Book cover of Cobalt Red: How the Blood of the Congo Powers Our Lives by Siddhartha Kara
Africa

Cobalt Red: How the Blood of the Congo Powers Our Lives

Cobalt Red is the searing, first-ever exposé of the immense toll taken on the people and environment of the Democratic Republic of the Congo by cobalt mining, as told through the testimonies of the Congolese people themselves. Activist and researcher Siddharth Kara has traveled deep into cobalt territory to document the testimonies of the people living, working, and dying for cobalt. […Learn More]

Book cover of Valiant Women: The Extraordinary American Servicewomen Who Helped Win World War II by Lena Andrews
Biography & Autobiography

Valiant Women: The Extraordinary American Servicewomen Who Helped Win World War II 

A groundbreaking new history of the role of American servicewomen in WWII, illuminating their forgotten yet essential contributions to the Allies’ victory.

Valiant Women is the story of the 350,000 American women who served in uniform during World War II. These incredible women served in every service branch, in every combat theater, and in nearly two-thirds of the available military occupations at the time. […Learn More]

Book cover of The Corporation and the Twentieth Century: The History of American Business Enterprise by Richard N. Langlois
Biography & History

The Corporation and the Twentieth Century: The History of American Business Enterprise

A definitive reframing of the economic, institutional, and intellectual history of the managerial era

The twentieth century was the managerial century in the United States. An organizational transformation, from entrepreneurial to managerial capitalism, brought forth what became a dominant narrative: that administrative coordination by trained professional managers is essential to the efficient running of organizations both public and private. […Learn More]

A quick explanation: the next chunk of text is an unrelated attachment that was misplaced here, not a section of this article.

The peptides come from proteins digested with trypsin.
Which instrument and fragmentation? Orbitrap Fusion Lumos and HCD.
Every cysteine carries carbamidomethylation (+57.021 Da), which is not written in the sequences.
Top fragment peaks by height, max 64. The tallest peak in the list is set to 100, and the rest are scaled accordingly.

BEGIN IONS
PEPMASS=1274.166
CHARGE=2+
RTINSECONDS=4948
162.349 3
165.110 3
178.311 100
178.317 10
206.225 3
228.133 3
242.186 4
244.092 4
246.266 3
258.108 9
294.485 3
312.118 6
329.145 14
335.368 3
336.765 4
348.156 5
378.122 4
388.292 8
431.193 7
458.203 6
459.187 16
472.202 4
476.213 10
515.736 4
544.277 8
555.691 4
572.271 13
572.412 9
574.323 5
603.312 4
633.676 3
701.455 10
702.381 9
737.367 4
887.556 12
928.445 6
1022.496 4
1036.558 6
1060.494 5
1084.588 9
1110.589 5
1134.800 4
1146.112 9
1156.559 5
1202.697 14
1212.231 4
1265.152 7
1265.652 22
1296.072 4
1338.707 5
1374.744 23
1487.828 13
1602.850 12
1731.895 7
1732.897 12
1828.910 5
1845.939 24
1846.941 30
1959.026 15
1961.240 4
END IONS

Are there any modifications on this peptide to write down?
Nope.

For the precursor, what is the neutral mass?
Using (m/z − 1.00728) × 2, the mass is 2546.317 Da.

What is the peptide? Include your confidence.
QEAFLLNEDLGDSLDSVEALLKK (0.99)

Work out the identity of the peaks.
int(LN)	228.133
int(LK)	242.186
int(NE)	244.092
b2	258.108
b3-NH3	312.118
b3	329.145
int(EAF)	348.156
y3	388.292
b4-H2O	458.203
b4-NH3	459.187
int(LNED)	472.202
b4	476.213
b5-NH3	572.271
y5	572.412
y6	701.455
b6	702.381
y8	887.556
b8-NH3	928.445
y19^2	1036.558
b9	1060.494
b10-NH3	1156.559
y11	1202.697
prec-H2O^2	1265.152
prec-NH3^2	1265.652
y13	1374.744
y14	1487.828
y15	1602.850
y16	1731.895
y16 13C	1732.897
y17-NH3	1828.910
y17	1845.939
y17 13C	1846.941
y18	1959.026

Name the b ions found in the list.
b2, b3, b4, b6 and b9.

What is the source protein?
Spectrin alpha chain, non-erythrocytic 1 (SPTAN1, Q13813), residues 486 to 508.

Book cover of President Garfield: From Radical to Unifier by CW Goodyear
Biography & Autobiography

President Garfield: From Radical to Unifier

In this magisterial biography, C.W. Goodyear charts the life and times of one of the most remarkable Americans ever to win the Presidency. Progressive firebrand and conservative compromiser; Union war hero and founder of the first Department of Education; Supreme Court attorney and abolitionist preacher; mathematician and canalman; crooked election-fixer and clean-government champion; Congressional chieftain and gentleman-farmer; the last president to be born in a log cabin; the second to be assassinated. James Abram Garfield was all these things and more. […Learn More]

Book cover of Arid Empire: The Entangled Fates of Arizona and Arabia by Natalie Koch
History

Arid Empire: The Entangled Fates of Arizona and Arabia

The iconic deserts of the American southwest could not have been colonized and settled without the help of desert experts from the Middle East. For example: In 1856, a caravan of thirty-three camels arrived in Indianola, Texas, led by a Syrian cameleer the Americans called “Hi Jolly.” This “camel corps,” the US government hoped, could help the army secure the new southwest swath of the country just wrested from Mexico. Though the dream of the camel corps – and sadly, the camels – died, the idea of  drawing on expertise, knowledge, and practices from the desert countries of the Middle East did not. […Learn More]

Book cover of To End a Plague: America's Fight to Defeat AIDS in Africa by Emily Bass
Africa

To End a Plague: America’s Fight to Defeat AIDS in Africa

With his 2003 announcement of a program known as PEPFAR, George W. Bush launched an astonishingly successful American war against a global pandemic. PEPFAR played a key role in slashing HIV cases and AIDS deaths in sub-Saharan Africa, leading to the brink of epidemic control. Resilient in the face of flatlined funding and political headwinds, PEPFAR is America’s singular example of how to fight long-term plague—and win. […Learn More]